Grade Less. Assess More.
If you are in education and you have not yet seen, watched, heard or read any of Prof Dylan Williams work then get over to the SSAT National Conference website and watch his keynote. Following the conference my RSS feed for ‘Great quotes about Learning and Change’ dished up
So I sent the link to Professor Dylan Williams.
Thanks. I like the quote, but I’m not sure that the picture is right!
#Fail. As Prof Dylan Williams presented a Samuel Beckett quote
Ever tried. Ever failed. No matter. Try again. Fail again. Fail better.
I am trying again with two efforts, one showing our use of Poll Everywhere with staff and the other a sourced images, ‘hands up,’ customised and shared through Picnik, shown below. Of course, I tried to find a mini whiteboard or traffic light card / cups response system image, but as I my have to fail better – I may have to photograph one of my own lessons.
The reason for this addition effort comes from Year 10 English Class. Late into the lesson I asked a question about the changing tone in ‘The Charge of the Light Brigade.’ I asked, what I thought was a fair, open question, with no wrong answer, 6 possible answers, (with the most correct answer being 4 or 5) . Safe for everyone to answer.
How many tones or voices can you hear in the poem?
Only a few hands went up, and as many eyes went down. So, I asked one of the ‘eyes down boys’ for his thoughts. He replied with a shrug and a grunt and we waited. I thought about moving on (and then coming back) but instead took a different approach, I went in search of whole class assessment.
I asked the class to stand up, that alone caused a few to look around uncomfortably, and then asked,
How many of you can hear just one voice, one tone, in the poem? Sit down if ‘one’ is your answer.
This was clearly not the answer (having asked the class to discuss the changing tone in the cover lessons set whilst at the conference). Still, 6-8 students promptly sat down, including my shoulder shrugging, grunting non-participant. However, committed by the physical act of sitting down, I asked him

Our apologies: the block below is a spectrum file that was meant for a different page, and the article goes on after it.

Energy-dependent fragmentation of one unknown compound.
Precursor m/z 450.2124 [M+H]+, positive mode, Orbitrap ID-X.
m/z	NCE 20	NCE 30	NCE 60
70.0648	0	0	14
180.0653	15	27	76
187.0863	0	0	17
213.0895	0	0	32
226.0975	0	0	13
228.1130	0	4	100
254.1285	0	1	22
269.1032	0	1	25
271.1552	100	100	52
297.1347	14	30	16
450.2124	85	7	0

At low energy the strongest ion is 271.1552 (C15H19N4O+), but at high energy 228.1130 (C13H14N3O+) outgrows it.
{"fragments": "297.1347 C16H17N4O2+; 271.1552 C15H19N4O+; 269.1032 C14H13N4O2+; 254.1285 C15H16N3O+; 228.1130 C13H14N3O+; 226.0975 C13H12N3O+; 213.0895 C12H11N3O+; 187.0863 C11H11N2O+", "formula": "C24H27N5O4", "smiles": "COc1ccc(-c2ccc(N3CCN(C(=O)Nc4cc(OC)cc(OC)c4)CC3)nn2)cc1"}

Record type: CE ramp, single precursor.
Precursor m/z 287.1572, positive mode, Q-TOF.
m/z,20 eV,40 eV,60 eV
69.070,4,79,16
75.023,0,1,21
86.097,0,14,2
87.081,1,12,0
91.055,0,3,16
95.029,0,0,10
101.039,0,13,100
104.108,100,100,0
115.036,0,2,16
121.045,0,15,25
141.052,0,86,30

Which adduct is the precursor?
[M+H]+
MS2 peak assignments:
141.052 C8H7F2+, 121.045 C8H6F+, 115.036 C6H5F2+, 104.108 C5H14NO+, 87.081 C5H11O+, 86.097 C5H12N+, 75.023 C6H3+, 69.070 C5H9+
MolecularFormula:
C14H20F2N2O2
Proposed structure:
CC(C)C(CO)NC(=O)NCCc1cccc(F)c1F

Now that you have made your decision, what led you to that conclusion?
It was not his shallow answer that is of particular interest here, but the fact that 4-5 students promptly stood back up. By the end of our brief discussion, we were all standing again. On so it went on….
How many of you can hear just x voices, x different tones, in the poem? Sit down if ‘x’ is your answer.
Students were far more attentive to one another’s choices with the knowledge that they may be asked to explain their answer if they sat down. I had in my mind that I would challenge firmly all student that answer 1 or 2 tones, but accept accept 3, 4, 5, or 6 tones. Clearly poetry is about interpretation. When we finally got to 4 tones, seated and standing students debated. Clearly their colours where identifiable by their stance. At this point, I notice that the non-participant had sat down.
What is your view now? I asked.
He borrowed from the responses of the other students, adding little of his own thought, but at least he was informed. So the lesson went on. At the end, one student was still standing (for effect or not?). Puzzled, I asked her if she thought that there was in fact more than 6 tones? She replied,
I don’t really get the question Sir.
Effect? The class laughed and I smiled, suggesting we speak about it at the end of the lesson if she was unsure. She did not wait at the end of the lesson and I got to reflect on a more ‘holistic’ feedback method.
More questioning idea can be found here at QUIZICAL.